Monthly Archives: November 2006

PAN’S LABYRINTH

I’m sorry to report that Del Toro’s latest was a huge disappointment for me.

Admittedly I was expecting a completely different movie; the teaser and trailer for Pan’s Labyrinth are completely misleading: I was expecting a fairy tale with some historical window dressing but what I got was primarily a Spanish Civil War drama interrupted by two or three relatively short scenes of fantasy.

That isn’t to say the fantastical bits aren’t great, they are great and undoubtedly the highlights of the movie, but there is little more of them than what is shown in the trailer. Unfortunately its R rating (deserved) is for the brutality of its realistic scenes, not the boldness of its vision.

So some of my disappointment is due just to the content which made me restless and bored, but I was also disappointed to find it actually an anti-fairy tale, in a couple of ways. Firstly, the fantasy bits are used to emphasize the horror of real life, rather than realistic scenes being the foil for the fantastical. Imagine The Wizard of Oz as mostly a black-and-white movie about Kansas, with just a few color detours along the Yellow Brick Road to reinforce the rest of the movie’s dreariness.

That’s actually a pretty good analogy now that I think about it, because (and this is the second way) the film itself is not a fairy tale. There is a fairy tale in the movie but as I said the movie is an anti-fairy tale, whose fantasy is “true” only in the weakest sense.

The inevitable comparison is with Tideland, which is basically the same concept with a radically different execution. Both are about a girl who uses fantasy to escape from horror, but Tideland achieves that fantasy exclusively through point of view. I know everyone thinks Gilliam’s movie was self-indulgent and gratuitous, but it was more interesting.

But don’t take my word for it because Pan’s Labyrinth is still at 100% on Rotten Tomatoes. Mark Kermode of the Observer calls it “the very best film of the year” and “a Citizen Kane of fantasy cinema” so I’m afraid I just missed the boat on this one.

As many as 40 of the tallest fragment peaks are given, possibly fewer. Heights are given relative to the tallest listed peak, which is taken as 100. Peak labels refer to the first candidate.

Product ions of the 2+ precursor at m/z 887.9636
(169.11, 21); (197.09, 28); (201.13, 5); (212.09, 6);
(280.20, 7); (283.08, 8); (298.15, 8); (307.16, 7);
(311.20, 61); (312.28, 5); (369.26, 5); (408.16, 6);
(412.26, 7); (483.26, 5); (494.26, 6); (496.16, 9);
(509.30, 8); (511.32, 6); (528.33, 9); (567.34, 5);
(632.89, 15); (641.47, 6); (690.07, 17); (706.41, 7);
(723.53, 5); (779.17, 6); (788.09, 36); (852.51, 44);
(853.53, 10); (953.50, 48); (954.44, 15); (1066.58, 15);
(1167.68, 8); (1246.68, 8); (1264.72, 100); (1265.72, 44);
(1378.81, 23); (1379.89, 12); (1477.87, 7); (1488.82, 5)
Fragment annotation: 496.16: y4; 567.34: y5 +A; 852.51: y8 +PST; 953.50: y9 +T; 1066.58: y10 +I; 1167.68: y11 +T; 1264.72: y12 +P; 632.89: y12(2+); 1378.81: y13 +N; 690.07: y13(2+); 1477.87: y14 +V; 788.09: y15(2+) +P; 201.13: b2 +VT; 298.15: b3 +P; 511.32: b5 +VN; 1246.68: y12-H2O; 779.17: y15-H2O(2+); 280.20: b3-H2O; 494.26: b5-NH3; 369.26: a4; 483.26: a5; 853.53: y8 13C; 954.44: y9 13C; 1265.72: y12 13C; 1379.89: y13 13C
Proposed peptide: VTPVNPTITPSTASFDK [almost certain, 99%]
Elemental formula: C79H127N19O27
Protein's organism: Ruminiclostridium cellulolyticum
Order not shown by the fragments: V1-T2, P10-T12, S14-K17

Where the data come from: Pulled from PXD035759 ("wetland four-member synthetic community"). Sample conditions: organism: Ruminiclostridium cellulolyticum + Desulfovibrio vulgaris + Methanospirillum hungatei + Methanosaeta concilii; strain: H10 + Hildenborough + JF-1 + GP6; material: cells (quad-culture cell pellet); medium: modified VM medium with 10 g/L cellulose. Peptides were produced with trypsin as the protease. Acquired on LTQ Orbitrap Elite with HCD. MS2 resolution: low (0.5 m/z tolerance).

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Close Encounters of the Salkind

Tom Mankiewicz, the man who actually wrote most of Superman and Superman II, gives Newsarama what might be the greatest interview ever. By all accounts the producers of Superman were basically crooks, for example signing Ann-Margaret to play Miss Teschmacher then signing Valrie Plame for the same role because they could pay her less. When Mankiewicz said, “But how’s that possible? You just made a deal with Ann-Margret,” Alexander Salkind replied, “She can sue.” The interview is full of gems like this:

Donner and the Salkinds just loathed each other. Donner had called them assholes in print. The old man, Alexander Salkind, had paid the government of Costa Rica money to make him the cultural attaché to Switzerland. This gave him a diplomatic passport which made him immune from arrest because he was wanted on lots of fraud charges.

Alexander Salkind couldn’t even attend any of the openings in the United States because there was a warrant for his arrest. The FBI said, “I’m sorry, cultural attaché from Costa Rica to Switzerland doesn’t cut it with us. That’s not a diplomatic passport as far as we’re concerned.” So he couldn’t show up for any of the openings. In the meantime, another parallel story was going on.